However, The Wall Street Journal reports that President-elect Joe Biden has also proposed a similar $2 trillion plan to the one House Democrats announced over the summer, funding transportation infrastructure as part of his efforts to combat climate change. Biden’s plan includes a major overhaul to the energy grid, retrofitting buildings and conducting research, which he says are expected to provide long-term gains.

Focusing on transportation and related industries—expected to receive $74.8 billion non-defense, $314 million defense—the funding measures plan to provide:

  • $1 billion for Better Utilizing Investments to Leverage Development grants;
  • $1.1 billion for the Maritime Administration;
  • $2.8 billion for the Federal Railroad Administration;
  • $13 billion for the Federal Transit Administration;
  • $18 billion for the Federal Aviation Administration; and
  • $48.7 billion for the Federal Highway Administration (including $1.4 billion for bridges).

In total, the DOT is slated to receive $25.7 billion in discretionary budget authority and $61.3 billion in obligation limitation. Bill highlights regarding the agencies can be viewed, here.

And this time last year, the FHWA and U.S. Department of Transportation released a 102-page NPRM regarding updates to the National Bridge Inspection Standards. The changes are required as per The Moving Ahead for Progress in the 21st Century Act (MAP-21), which was passed into law by former President Barack Obama on Oct. 1, 2012.

According the FHWA, the updates will address MAP-21 requirements to "incorporate technological advancements including the use of unmanned aerial systems, and address ambiguities identified since the last update to the regulation in 2009.”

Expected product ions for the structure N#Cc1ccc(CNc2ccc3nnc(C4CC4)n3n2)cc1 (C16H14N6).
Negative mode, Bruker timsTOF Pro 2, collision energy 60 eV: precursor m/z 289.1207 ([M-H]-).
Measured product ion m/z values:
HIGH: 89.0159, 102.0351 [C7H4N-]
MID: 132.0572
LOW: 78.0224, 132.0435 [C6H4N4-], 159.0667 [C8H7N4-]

The summary also reports that the FHWA plans to repeal two outdated regulations: The Highway Bridge Replacement and Rehabilitation Program and the Discretionary Bridge Candidate Rating Factor.

In taking a more “risk-based approach,” the Administration states that the proposed changes were made to offer consistency with MAP-21’s provisions, “which includes new requirements for a highway bridge inspection program, maintaining a bridge inventory, and reporting to FHWA the inspection results and, in particular, critical findings, meaning any structural or safety-related deficiencies that require immediate follow-up inspection or action.”

The FHWA reports that the approach isn’t a requirement, but that bridge owners may choose to use it on some or all their bridge inventory. However, the mandated collection and use of element level bridge inspection data will be required. The FHWA has offered guidance regarding these changes in a document titled, “Specification For The National Bridge Inventory Bridge Elements.”

A proposal for reestablishing inspection intervals—based on certain factors—has also been made. While an inspection interval tolerance of three months beyond the inspection date has been proposed, extended routine inspection intervals up to 48 months, and 72 months for underwater inspections have also been established.

In addition to these major changes, the FHWA will also be repealing The Highway Bridge Replacement and Rehabilitation Program and the Discretionary Bridge Candidate Rating Factor, and has proposed several new terms in order to promote clarity and uniformity in the regulations to be implemented.

The new rulemaking is slated to cost approximately $1.65 million annually. Comments on the NPRM were originally being received until Jan. 13, 2020, but were extended to March 13—a 60-day extension.

   

Tagged categories: Certifications and standards; Department of Transportation (DOT); Federal Highway Administration (FHWA); Government; Infrastructure; Infrastructure; NA; North America; Program/Project Management; Quality Control; Regulations; Roads/Highways; Transportation